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December 01, 2009 (Vol. 29, No. 21)

Characterization of the Cell Culture Process

Study Demonstrates Correlation between Microbioreactor and Bench-Scale Systems

  • Current PAT and QbD initiatives are driving the need for a more comprehensive understanding of cell culture processes. The objective of these initiatives is to ensure product quality and performance through the design of effective and efficient manufacturing processes. This can be achieved with a detailed understanding of how various process factors and their interactions affect the product.

    The challenge for bioprocess development lies in the limited experimental capacity provided by traditional scale-down models. Simpler models such as shake flasks and well plates do not provide the measurements and controls required to accurately predict the full-scale manufacturing process. As a result, these platforms offer limited applicability for exploring the knowledge space and identifying critical process parameters.

    Bench-scale bioreactors are the tried and true scale-down model but have economic and throughput limitations. Characterization of the design space is often left to the final stages of process development, after clone and media selection have already occurred. Therefore, the best clone at manufacturing scale may have been prematurely eliminated, and critical interactions between factors may still be unknown due to limited experimental designs.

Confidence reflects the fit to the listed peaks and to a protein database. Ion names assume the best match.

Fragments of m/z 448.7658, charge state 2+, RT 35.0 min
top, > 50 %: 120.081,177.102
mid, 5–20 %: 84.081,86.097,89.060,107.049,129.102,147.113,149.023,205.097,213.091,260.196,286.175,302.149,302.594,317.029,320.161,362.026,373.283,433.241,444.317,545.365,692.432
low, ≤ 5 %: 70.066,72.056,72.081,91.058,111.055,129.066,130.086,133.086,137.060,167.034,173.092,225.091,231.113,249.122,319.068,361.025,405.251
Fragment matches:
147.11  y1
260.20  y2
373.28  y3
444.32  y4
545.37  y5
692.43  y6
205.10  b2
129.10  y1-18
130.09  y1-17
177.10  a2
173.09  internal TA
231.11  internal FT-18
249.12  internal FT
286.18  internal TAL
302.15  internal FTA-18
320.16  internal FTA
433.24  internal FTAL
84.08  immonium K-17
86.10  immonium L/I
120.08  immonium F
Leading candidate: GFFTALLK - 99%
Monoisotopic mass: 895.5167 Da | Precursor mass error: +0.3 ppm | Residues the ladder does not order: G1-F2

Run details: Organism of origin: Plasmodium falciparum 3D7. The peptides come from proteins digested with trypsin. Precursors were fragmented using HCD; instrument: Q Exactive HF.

In order to fully recognize the benefits of PAT and QbD, a higher throughput scale-down model is required. Such a scale-down model should have measurement and control capabilities similar to bench-scale and larger bioreactors in order to accurately predict performance in the manufacturing process. Seahorse Bioscience has developed the SimCell platform, which is capable of performing hundreds of bioreactor-relevant fed-batch experiments with measurement and control of temperature, pH, dissolved oxygen (DO), and glucose.

    The core technology of the SimCell platform is the Bioreactor Card. Each card contains six microbioreactors, each with a working volume of approximately 700 microliters. Each microbioreactor contains immobilized sensors for the noninvasive measurement of pH and DO. Total cell density is measured via forward light scattering.

    Bioreactor Cards are constructed of gas-permeable membranes for the exchange of culture gasses (e.g., O2 and CO2) with the incubator environment. Cards are manipulated by a robotic system for automatic inoculation, incubation, mixing, sampling, feeding, and process monitoring and control. Comprehensive software tools enable multifactor experimental designs to be implemented across hundreds of microbioreactors with real-time data tracking. On-line and off-line data sets can be combined for each microbioreactor and analyzed to identify significant trends.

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